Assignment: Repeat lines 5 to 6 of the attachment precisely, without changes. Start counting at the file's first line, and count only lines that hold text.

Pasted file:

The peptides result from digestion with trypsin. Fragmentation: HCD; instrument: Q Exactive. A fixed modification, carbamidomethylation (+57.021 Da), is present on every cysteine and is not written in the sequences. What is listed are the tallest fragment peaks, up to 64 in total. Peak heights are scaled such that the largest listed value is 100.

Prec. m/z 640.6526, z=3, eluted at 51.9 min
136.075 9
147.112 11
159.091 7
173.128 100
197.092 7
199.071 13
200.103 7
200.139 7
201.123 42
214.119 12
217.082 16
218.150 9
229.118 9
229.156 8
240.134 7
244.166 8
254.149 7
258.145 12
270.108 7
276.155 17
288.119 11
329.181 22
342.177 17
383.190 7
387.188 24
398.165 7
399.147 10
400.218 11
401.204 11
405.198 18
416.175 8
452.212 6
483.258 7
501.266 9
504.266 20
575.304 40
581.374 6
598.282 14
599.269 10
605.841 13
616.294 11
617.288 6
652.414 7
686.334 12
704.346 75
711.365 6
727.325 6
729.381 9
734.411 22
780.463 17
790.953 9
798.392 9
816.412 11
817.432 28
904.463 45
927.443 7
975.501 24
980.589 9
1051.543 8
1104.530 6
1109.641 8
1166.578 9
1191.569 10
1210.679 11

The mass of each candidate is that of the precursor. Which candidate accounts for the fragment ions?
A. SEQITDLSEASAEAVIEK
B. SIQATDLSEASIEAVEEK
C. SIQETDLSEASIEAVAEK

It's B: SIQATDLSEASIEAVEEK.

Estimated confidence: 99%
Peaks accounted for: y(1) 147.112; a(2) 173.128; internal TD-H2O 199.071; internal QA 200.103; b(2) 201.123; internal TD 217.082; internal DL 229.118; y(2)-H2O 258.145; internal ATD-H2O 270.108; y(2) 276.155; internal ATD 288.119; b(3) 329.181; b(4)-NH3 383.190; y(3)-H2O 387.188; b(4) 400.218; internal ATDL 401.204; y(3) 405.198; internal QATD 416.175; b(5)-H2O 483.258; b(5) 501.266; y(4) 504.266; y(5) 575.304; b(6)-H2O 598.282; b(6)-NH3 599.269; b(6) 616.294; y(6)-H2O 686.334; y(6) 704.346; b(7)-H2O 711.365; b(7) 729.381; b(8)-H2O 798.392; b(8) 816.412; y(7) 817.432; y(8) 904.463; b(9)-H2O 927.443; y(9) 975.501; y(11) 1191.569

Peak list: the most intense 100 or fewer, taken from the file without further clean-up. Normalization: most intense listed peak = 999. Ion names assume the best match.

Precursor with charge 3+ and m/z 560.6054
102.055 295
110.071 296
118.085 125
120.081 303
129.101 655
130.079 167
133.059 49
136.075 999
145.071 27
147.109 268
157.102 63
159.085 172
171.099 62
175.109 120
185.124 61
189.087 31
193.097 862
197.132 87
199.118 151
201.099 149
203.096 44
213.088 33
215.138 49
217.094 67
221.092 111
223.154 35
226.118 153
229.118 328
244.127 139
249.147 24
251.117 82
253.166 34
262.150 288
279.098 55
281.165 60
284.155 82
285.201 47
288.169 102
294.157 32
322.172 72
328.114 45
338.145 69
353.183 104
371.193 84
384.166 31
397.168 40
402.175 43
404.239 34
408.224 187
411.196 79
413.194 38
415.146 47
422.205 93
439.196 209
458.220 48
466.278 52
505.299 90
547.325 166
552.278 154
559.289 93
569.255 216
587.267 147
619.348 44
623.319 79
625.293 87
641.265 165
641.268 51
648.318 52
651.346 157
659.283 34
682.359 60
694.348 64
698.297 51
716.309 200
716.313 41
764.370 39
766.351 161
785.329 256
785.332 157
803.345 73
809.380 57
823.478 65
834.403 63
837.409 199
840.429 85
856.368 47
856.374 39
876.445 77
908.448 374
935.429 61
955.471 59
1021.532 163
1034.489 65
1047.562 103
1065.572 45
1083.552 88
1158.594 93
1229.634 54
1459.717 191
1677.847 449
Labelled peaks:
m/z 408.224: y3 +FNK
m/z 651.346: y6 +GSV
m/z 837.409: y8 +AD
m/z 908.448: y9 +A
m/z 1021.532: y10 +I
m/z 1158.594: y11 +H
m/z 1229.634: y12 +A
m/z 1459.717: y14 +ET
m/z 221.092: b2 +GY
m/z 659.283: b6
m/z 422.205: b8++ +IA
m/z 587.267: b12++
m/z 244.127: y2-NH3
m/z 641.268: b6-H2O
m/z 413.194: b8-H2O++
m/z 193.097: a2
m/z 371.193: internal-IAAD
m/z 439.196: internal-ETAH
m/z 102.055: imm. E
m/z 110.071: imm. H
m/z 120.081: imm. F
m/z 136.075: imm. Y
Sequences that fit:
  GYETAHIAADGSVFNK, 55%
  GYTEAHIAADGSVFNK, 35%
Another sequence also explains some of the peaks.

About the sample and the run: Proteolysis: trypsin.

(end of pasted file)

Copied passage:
159.091 7
173.128 100